Marty Kaplan: The Monsters Are Due on Maple Streets


The power has gone out in a typical American town.  Wait—it’s not just the electricity.  The phones don’t work, either.  Portable radios are dead.  Cars won’t start. 

But then lawn mowers and cars and lights inexplicably start and stop on their own. What’s going on?  A meteor?  Sunspots?  Or are there, as Tommy’s comic book suggests, aliens among us, preparing for a takeover? Suspicion poisons the air. Neighbor turns on neighbor. A scapegoat is blamed. A shot is fired.  Panic, madness, riot.

And while the humans behave monstrously, the real monsters watch from a nearby hilltop, working a little gizmo that messes with the power on Maple Street and marveling how easy it is to manipulate these earthlings into destroying themselves.

In what is arguably the best “Twilight Zone” episode ever, “” target=”_hplink”>declared their willingness to return to the table and negotiate a shared sacrifice. The monsters are on Wall Street, where state pension funds were sunk into toxic sub-prime mortgage-backed securities.  The monsters are on K Street, where lobbyists are fighting financial industry oversight. The monsters are the politicians who are using Wisconsin’s deficit as a pretext to ” target=”_hplink”>so be it” language of their leadership, you’d think that the federal deficit is caused by the very people who who’ve been suffering the most in this recession.

But the monsters aren’t low-income ” target=”_hplink”>health insurance to cover them; or ” target=”_hplink”>Pell Grants; or people who think their government’s job includes preventing their air and water from ” target=”_hplink”>billionaires who’ve benefited from a massive transfer of wealth from the middle to the top and whose political puppets protect them from paying their fair share of taxes.

They’re the corporations whose cash has convinced Congress to deregulate industry after industry, despite all evidence that it is the enforcement of rules – not the magic of the marketplace—that protects the public’s rights.

They’re the defense contractors and pork appropriators who’ve used the cover of “national security” to shield the Pentagon’s budget and its procurement process from the cuts and reforms that even Republicans like the Secretary of Defense are advocating.

They’re the front groups and propagandists, like FreedomWorks and Fox, who use class warfare and culture wars in order to turn Americans against their own economic interests.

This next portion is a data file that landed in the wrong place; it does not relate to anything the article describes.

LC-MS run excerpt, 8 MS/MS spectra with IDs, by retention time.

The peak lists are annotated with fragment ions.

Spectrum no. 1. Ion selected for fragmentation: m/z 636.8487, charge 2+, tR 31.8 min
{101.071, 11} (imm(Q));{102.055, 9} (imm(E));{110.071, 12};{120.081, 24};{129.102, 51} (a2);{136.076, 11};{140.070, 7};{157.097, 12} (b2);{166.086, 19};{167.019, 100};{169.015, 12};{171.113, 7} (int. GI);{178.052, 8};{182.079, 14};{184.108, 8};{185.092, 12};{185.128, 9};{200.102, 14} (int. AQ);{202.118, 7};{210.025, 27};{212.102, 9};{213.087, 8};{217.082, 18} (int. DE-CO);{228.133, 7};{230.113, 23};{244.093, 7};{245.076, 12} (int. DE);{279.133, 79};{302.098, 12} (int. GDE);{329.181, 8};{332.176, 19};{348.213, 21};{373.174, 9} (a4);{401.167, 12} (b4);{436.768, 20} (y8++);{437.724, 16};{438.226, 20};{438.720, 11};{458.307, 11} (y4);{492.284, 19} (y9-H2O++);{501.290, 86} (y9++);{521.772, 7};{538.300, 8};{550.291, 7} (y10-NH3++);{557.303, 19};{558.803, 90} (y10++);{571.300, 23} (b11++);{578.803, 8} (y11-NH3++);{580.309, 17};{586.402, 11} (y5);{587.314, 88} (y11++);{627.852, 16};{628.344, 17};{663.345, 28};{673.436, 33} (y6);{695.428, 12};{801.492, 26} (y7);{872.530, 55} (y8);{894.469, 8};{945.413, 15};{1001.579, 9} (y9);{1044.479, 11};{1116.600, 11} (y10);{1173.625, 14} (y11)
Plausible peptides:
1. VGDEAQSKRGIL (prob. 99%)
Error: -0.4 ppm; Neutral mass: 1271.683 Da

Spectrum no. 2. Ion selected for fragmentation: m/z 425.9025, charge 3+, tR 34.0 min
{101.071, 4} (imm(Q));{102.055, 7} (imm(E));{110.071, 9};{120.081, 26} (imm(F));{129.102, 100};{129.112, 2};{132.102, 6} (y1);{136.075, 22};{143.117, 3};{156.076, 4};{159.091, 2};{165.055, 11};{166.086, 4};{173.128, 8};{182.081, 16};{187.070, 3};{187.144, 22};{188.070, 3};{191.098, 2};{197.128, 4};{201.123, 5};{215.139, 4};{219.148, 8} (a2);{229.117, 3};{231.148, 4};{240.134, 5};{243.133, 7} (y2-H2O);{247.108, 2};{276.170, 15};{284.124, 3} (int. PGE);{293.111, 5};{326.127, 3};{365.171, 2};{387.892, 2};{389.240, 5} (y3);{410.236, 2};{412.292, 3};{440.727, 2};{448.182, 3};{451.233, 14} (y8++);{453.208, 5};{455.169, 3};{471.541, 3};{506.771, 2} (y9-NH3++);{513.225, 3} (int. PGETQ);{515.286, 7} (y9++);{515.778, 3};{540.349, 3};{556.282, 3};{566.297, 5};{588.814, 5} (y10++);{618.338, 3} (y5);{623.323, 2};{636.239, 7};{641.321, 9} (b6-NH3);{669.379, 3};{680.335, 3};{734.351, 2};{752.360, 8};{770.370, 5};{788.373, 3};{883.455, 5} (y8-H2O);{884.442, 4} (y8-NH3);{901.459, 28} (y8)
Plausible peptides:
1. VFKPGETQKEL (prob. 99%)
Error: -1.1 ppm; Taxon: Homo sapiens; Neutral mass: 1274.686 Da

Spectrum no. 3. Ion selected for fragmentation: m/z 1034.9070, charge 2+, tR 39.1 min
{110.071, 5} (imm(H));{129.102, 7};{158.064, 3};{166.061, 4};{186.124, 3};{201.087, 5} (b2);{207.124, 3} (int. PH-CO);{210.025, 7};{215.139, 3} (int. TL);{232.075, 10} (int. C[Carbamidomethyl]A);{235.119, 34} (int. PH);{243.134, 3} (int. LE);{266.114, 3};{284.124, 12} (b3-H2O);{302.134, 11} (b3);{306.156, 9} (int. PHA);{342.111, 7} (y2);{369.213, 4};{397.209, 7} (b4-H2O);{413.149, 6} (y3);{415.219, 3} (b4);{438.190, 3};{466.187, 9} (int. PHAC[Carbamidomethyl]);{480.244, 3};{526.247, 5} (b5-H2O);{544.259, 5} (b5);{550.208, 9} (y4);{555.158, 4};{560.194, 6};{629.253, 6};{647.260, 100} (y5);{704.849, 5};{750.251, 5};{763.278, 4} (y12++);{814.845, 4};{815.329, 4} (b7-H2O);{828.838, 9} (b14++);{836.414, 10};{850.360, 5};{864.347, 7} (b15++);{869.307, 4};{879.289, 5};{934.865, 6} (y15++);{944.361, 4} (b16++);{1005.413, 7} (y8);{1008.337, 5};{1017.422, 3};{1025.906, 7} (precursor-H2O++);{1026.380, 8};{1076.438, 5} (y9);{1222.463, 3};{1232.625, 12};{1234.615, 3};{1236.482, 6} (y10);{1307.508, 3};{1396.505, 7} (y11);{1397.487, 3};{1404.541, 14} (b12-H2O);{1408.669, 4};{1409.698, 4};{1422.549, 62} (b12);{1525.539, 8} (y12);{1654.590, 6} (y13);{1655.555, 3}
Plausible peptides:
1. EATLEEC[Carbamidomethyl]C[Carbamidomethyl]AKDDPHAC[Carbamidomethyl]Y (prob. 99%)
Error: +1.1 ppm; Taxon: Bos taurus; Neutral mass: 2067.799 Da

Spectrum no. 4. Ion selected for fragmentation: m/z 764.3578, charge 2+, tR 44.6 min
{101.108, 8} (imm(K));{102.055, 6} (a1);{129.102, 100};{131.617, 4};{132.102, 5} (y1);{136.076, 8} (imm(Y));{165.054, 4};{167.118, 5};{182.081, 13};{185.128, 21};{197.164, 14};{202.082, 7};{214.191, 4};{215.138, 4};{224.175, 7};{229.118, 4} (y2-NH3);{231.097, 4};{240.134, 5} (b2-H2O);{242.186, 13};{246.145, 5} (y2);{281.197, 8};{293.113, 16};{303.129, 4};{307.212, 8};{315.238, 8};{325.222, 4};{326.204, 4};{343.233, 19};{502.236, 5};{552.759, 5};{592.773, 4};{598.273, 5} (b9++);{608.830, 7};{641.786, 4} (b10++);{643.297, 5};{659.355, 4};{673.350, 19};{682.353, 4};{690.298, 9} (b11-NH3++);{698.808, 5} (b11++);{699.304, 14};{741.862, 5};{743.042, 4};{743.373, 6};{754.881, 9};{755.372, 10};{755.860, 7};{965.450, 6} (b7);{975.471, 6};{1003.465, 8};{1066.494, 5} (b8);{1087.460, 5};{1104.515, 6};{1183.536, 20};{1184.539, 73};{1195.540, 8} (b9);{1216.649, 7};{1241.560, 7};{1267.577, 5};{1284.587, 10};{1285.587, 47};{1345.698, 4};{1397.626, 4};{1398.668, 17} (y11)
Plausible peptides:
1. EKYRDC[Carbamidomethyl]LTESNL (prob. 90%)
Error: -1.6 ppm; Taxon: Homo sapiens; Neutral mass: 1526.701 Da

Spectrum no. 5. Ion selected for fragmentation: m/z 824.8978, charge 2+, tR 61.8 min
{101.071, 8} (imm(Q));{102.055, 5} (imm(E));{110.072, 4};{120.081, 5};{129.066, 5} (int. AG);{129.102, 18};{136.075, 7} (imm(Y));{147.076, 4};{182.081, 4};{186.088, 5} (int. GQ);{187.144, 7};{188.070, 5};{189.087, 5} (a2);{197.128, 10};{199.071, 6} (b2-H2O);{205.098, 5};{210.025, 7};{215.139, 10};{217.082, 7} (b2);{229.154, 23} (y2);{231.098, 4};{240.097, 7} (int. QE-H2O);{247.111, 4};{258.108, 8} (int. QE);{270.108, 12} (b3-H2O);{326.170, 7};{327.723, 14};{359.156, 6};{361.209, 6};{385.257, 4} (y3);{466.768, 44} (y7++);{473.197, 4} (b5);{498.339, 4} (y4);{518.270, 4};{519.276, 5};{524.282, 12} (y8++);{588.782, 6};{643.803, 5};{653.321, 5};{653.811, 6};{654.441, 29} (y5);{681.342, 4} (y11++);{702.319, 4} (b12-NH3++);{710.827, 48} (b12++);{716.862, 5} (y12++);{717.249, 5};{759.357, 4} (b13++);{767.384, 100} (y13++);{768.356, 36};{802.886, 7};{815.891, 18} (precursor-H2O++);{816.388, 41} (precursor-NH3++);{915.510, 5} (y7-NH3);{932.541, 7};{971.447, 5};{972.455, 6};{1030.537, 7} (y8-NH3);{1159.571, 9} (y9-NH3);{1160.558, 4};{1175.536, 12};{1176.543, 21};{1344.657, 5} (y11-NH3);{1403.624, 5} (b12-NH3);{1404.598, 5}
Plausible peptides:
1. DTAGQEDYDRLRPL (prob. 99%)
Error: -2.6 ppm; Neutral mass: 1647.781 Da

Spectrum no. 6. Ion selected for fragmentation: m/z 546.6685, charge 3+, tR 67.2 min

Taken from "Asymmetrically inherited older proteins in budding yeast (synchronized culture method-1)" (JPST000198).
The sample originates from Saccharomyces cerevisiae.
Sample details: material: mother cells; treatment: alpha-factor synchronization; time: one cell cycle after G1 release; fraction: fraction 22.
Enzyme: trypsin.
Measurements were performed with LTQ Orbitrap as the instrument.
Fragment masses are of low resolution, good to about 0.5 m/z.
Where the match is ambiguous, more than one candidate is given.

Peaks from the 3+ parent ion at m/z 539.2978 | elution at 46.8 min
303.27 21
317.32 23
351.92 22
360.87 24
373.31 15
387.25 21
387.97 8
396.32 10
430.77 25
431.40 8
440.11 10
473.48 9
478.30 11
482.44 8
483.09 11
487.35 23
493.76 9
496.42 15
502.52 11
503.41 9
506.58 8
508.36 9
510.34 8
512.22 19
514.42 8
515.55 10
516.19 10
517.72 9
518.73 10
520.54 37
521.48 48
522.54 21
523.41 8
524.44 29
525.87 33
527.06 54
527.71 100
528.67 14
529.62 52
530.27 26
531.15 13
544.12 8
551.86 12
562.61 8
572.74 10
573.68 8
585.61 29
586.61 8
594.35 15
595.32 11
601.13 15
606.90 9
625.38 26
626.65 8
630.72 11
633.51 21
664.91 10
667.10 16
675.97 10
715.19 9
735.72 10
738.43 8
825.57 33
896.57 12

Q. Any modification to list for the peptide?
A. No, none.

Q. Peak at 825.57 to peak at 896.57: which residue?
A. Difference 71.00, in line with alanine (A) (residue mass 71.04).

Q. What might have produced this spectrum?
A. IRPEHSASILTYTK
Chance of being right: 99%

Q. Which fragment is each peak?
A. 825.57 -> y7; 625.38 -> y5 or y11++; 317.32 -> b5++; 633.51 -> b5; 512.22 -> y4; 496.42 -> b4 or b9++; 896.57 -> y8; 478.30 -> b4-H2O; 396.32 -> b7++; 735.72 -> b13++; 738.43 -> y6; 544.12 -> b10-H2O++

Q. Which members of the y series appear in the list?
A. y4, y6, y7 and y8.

They’re the Supreme Court justices whose Citizens United decision, overthrowing a century of settled law, has made our campaign finance system an open sewer, and whose indifference to ” target=”_hplink”>coming case promises to throw sick people back onto the tender mercies of insurers and to destroy our best hope to curb Medicare costs – further ballooning the deficit and providing cover for even more draconian cuts.

The game in Washington is to use the deficit as camouflage for destroying government’s capacity to promote the general welfare.  The game in Wisconsin and other states whose new Republican governors and legislative majorities are feeling their oats is to shelter the income of the wealthiest, and to balance the budget on the backs of the middle class. 

At the end of the episode, Rod Serling says this:  “The tools of conquest do not necessarily come with bombs and explosions and fallout. There are weapons that are simply thoughts, attitudes, prejudices to be found only in the minds of men.  For the record: Prejudices can kill, and suspicion can destroy, and a thoughtless frightened search for a scapegoat has a fallout all of its own—for the children, and the children yet unborn.  And the pity of it is that these things cannot be confined to the twilight zone.”

Sometimes it’s hard to watch the news and not think that things are surreal.  The other day, when what’s been happening in Madison reminded me of what happened on “Maple Street,” I suddenly realized the theme music that goes with it.

Marty Kaplan is the Norman Lear professor of ” target=”_hplink”>USC Annenberg School for Communication & Journalism.  Reach him at martyk@jewishjournal.com.

+